Another Perishing Protocol

Blogger turned off support for FTP publishing last night. Another vanishing technology – serve me right for getting nostalgic about mailboxes.

Here's Shep Knacker, the hero of Lionel Shriver's So Much For That, contemplating the prospect of using a manual toothbrush -- “He would have to grow accustomed to technological regression, which in a manner he couldn't quite put his finger on was surely good for the soul. Something about backtracking to a stage of development that you could understand.”

Shriver subsequently develops this technological regression theme -- “When Shep was fifteen, he did his homework on a typewriter. It was electric. He may not have completely understood the circuitry through which a tap on a key raised the arm of a letter. Still, he could watch the arm rise, inspect the three-dimensional backward a affixed to the metal. He could grasp the elementary process by which it struck an inky ribbon and stained a black a-shaped mark on a physical piece of paper. But when Zach typed an a, it was magic. His iPod was magic. His digital TV was magic. The Internet was magic. Even his father's car, the machine through which boys once achieved their first dominion over the physical world, was now controlled by a computer.” No wonder Knacker wants to move to Africa.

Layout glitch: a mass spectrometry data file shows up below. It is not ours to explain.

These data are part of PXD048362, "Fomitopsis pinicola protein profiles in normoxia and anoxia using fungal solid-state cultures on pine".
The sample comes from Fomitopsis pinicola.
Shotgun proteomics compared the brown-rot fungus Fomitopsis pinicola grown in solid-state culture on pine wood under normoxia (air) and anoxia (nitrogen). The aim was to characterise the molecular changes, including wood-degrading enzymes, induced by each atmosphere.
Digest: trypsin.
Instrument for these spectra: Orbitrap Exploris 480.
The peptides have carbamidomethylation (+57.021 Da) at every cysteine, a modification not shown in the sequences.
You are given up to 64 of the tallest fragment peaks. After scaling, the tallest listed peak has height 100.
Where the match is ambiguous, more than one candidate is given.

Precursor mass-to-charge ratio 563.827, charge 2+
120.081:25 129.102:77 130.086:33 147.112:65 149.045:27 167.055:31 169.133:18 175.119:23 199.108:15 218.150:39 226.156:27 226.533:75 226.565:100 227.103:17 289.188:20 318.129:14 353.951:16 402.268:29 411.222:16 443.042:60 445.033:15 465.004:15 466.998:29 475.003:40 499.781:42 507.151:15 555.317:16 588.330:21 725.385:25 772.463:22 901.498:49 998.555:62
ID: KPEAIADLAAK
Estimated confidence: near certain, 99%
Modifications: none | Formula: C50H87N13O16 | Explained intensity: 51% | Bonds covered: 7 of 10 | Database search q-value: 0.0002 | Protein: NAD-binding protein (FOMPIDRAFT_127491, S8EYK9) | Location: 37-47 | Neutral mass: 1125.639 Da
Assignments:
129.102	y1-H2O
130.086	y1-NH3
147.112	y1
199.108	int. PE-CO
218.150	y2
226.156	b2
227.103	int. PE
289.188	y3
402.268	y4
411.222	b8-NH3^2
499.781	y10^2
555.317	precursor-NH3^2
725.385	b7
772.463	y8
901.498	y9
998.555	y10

I'm reminded of Bruce Sterling's Dead Media manifesto, written back around the turn of the millenium. Sterling wrote that “some media do, in fact, perish. Such as: the phenakistoscope. The teleharmonium. The Edison wax cylinder. The stereopticon. The Panorama. Early 20th century electric searchlight spectacles. Morton Heilig's early virtual reality. Telefon Hirmondo. The various species of magic lantern. The pneumatic transfer tubes that once riddled the underground of Chicago. Was the Antikythera Device a medium? How about the Big Character Poster Democracy Wall in Peking in the early 80s?”

Sterling and Richard Kadrey began compiling an encyclopedia of obsolete communications technology -- I don't know what happened to that. In the manifesto, Sterling provides this line from Surrealist Jacqueline Goddard that's ultra-evocative about how technology impacts culture:

“The telephone was the death of Montparnasse.”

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